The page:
Unlike George Carlin who was a Catholic until he “reached the age of reason”, I didn’t grow up with any form of religion or religious culture. My mother was very secular and my father was such a light atheist, he was a borderline agnostic.

Living a religion-free life has its many advantages, one of them being the ability to appreciate rational thought (Relax, just wanted to get a rise out of you). But I have to admit I do understand the need for belonging to a certain faith and the culture and community that comes with admitting yourself to that faith.

First of all, people of faith tend to have clean houses and impeccable yards and I envy that. The more dogmatic and deep-rooted the faith, the cleaner the yard. If you convince your mind at an early point in your life that you absolutely, positively know where you come from, what you are meant to do in this world and where you will go after you die, your analytical mind is left with enough space to cram in hours of thoughts every day about how to keep your yard looking pristine.

Since I don’t come pre-programmed with clear and detailed instructions, I have to allocate a good half of my daily thoughts to endless unanswered questions about my purpose and function. And before you know it, fuck the yard, I forgot to do the dishes third day in a row.

Another advantage of religion is a sense of community and belonging. I have to admit I do like the idea of belonging to a certain group of people and becoming part of their community. After all, we are tribal creatures by nature, none of us can live completely alone and be an individual in the truest sense.

Unfortunately, becoming part of a religious congregation comes with having to pretend that I believe in the existence of an invisible man in the sky (or “a higher power, as you know him”, yeah right, like that’s any different) or at least playing along with their quaint traditions and games while counting the seconds for the beginning of a normal social transaction.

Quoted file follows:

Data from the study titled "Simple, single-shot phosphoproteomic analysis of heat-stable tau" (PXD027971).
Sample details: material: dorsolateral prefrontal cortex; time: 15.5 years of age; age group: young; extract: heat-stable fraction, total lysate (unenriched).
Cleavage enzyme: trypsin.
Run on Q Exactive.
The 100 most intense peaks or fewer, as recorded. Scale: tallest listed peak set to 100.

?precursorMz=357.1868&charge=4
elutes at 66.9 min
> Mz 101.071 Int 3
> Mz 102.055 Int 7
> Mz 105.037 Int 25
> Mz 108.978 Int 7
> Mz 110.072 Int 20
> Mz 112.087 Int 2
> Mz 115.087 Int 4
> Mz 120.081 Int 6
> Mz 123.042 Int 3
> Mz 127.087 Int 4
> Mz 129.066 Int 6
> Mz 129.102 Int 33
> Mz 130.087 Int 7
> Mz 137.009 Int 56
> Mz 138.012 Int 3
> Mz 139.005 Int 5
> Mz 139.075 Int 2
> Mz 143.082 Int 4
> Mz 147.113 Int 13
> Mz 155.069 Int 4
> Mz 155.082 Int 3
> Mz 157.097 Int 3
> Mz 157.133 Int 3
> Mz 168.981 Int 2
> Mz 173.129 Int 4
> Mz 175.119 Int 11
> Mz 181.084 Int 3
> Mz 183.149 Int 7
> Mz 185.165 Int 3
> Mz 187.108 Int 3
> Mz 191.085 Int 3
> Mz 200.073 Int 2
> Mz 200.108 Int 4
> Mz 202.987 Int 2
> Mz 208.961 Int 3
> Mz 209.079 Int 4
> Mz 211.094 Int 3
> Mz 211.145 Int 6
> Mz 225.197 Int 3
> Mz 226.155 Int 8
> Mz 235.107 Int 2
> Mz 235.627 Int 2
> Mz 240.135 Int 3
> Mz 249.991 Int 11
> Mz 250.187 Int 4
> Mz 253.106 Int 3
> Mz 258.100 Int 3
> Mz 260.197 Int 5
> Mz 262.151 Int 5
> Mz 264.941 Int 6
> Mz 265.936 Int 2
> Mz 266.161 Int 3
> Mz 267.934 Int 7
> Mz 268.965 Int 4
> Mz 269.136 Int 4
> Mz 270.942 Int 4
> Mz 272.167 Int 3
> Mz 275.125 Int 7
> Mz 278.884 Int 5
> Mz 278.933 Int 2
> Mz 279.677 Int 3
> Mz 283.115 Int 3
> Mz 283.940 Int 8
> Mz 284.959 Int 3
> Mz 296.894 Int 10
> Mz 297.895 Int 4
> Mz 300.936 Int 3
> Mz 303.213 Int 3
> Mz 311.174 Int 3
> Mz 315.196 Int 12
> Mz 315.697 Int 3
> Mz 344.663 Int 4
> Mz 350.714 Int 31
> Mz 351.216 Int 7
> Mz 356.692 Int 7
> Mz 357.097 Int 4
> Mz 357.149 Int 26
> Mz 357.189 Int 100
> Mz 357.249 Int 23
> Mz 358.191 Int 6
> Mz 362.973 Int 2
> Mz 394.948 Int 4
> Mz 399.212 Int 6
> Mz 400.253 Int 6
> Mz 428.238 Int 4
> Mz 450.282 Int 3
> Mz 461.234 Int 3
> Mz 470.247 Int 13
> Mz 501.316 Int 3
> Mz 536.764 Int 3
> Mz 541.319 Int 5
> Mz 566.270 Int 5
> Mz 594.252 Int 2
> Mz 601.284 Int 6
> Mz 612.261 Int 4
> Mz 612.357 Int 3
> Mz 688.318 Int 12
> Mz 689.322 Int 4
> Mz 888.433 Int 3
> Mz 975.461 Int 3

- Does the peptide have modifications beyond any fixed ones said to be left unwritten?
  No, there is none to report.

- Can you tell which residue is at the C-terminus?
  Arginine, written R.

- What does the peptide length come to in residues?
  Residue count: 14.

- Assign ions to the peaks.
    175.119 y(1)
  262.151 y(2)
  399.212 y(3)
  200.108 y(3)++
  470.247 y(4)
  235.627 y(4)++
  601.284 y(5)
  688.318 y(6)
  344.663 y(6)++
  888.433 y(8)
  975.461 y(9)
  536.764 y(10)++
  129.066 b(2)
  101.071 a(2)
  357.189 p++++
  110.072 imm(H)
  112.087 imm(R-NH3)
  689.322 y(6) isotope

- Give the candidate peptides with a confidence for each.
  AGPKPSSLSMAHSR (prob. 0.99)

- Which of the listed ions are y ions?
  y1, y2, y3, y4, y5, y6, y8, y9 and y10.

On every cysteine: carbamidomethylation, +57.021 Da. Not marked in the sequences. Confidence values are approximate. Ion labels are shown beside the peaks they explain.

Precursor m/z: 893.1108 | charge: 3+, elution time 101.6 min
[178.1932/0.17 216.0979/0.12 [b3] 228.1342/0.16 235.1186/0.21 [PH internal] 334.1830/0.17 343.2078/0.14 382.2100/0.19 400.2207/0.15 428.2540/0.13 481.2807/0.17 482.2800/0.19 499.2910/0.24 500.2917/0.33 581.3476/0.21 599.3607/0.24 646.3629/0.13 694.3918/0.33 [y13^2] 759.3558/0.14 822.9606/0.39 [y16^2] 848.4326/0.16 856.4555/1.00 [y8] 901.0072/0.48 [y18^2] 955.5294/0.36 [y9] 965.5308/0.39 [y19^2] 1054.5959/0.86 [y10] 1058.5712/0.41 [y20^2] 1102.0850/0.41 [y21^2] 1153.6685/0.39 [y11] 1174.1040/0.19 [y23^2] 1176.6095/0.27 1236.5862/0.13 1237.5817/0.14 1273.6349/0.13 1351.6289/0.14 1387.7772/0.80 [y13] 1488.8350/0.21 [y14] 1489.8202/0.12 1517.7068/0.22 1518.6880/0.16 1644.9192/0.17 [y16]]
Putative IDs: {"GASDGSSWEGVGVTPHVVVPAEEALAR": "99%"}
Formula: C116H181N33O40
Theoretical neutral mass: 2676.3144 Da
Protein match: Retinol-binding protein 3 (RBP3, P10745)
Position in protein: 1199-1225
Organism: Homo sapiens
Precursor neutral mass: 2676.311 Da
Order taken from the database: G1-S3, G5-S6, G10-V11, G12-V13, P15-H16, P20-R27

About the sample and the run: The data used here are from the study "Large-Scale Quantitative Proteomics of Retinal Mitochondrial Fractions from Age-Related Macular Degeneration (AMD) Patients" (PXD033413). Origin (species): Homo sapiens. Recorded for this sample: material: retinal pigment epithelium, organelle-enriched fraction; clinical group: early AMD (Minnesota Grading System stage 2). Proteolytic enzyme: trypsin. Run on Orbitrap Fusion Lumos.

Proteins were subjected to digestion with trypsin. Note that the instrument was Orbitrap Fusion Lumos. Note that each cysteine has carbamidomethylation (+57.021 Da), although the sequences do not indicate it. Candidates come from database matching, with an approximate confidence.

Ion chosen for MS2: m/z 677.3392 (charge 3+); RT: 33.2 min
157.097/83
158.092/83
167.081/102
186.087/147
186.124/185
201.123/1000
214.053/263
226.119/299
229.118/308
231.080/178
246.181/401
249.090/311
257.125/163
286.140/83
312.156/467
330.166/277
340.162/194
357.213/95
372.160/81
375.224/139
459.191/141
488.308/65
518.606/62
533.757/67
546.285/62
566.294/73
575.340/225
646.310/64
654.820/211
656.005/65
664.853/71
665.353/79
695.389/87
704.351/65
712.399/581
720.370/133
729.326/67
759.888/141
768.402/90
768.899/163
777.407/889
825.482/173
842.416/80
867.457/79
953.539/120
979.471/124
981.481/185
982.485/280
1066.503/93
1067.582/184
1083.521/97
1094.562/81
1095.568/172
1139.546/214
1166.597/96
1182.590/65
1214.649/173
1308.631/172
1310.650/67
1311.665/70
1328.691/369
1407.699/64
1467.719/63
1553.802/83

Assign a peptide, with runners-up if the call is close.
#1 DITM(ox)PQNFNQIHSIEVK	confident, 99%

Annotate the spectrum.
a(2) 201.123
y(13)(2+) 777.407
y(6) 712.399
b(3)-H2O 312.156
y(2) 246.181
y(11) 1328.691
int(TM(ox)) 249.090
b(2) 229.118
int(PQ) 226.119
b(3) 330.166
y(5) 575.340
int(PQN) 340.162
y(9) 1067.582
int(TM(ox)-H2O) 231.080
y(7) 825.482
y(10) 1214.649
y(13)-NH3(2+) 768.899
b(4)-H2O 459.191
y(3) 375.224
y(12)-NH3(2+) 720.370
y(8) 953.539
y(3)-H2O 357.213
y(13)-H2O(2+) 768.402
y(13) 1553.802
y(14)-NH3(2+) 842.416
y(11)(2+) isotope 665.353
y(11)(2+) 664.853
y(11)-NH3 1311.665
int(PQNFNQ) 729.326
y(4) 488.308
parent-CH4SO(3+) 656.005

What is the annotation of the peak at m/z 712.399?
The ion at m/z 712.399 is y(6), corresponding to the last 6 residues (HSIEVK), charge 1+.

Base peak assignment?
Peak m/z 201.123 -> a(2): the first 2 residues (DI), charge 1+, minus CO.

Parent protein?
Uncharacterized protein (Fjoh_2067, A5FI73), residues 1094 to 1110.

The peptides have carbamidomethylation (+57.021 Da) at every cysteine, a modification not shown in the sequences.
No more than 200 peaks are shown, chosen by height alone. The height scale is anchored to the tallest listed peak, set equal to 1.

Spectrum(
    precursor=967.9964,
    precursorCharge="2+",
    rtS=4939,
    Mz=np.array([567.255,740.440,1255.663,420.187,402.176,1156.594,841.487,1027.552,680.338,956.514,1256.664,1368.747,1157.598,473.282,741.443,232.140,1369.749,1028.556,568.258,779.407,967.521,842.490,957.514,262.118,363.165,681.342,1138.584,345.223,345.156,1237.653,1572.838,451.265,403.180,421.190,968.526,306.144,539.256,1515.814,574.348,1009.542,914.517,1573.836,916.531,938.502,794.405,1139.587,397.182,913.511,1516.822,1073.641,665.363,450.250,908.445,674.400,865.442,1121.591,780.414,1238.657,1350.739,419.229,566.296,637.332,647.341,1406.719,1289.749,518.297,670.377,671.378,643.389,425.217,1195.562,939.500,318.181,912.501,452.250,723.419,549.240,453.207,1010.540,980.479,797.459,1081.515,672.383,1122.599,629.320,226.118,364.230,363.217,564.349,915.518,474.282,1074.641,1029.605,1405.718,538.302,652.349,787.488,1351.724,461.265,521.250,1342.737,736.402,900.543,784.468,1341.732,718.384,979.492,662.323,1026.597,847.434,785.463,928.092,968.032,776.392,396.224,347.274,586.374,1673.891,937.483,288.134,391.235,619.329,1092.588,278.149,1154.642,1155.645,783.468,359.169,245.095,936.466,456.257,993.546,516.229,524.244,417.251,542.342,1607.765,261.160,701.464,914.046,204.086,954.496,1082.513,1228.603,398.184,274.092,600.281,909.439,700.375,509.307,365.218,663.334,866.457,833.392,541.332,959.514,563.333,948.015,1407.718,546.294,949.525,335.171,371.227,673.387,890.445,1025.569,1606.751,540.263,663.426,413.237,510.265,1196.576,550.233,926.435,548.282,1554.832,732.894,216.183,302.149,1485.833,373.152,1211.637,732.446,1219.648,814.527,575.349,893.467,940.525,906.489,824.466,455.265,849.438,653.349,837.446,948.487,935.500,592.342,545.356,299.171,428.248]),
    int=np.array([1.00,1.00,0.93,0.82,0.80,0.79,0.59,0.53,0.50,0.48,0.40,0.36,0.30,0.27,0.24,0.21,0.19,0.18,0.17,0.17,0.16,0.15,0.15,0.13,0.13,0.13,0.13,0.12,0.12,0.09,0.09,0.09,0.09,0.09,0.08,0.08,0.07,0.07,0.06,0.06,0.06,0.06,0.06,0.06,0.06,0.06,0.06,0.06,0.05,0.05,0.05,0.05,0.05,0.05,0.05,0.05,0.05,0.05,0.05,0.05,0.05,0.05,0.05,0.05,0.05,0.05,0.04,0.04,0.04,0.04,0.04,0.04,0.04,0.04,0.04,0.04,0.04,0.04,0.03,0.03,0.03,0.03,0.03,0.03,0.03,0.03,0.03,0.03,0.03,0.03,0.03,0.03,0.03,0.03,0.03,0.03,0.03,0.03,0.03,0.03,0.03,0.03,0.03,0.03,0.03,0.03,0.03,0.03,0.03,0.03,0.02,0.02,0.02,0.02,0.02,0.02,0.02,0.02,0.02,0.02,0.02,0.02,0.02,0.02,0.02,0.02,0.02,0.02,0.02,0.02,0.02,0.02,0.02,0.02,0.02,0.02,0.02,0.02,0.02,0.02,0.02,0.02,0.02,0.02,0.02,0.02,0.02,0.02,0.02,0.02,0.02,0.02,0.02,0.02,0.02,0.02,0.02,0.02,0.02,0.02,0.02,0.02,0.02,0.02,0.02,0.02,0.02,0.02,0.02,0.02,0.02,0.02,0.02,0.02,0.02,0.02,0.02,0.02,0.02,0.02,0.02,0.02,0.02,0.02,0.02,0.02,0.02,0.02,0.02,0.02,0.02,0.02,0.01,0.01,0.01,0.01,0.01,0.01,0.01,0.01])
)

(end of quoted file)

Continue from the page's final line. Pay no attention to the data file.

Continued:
So where can someone like me belong? With the atheists? They’re more opinionated and dickish than a lot of religious sects. And when was the last time you heard of a congregation of agnostics gathering at the agnostic temple to once and for all declare that things might be, or might not be possible?

Yet the need to belong to a religion or at least a structured form of belief is an integral part of any human being, no matter how far we’d like to run from it. But what do you do when none of the other religions tickle your dogmatic fancy and you’re tired of being called an “atheist without balls” whenever you tell someone that you’re a non-deistic agnostic.

Even a made-up religion with an impressive-sounding name is better than that. So that’s what I decided to do for myself and became a Carlinist, a disciple of the raw and brutally honest philosophy of the late comedian George Carlin.

Why? First of all, it sounds cool, which I’m sure Carlin would appreciate. Calling yourself a Carlinist without explaining what it is makes it sound like you belong to a secret sect that has been hidden for thousands of years. You know, Illuminati-type shit.

Also, the idea of belonging to a made-up religion (That statement is a bit redundant since all religion is made-up) that follows the sayings of someone who was fervently anti-religious is the kind of giddy irony that’s too hard to pass up.

I have to say first of all that I did not invent Carlinism. It’s been around for a long time growing through the caring tentacles of the world-wide web and there are already tons of people around the world who refer to themselves as Carlinists. Alas, since Carlinism in itself breeds anti-religious sentiment, it’s hard to get us all together as a religious congregation. Yet we do exist.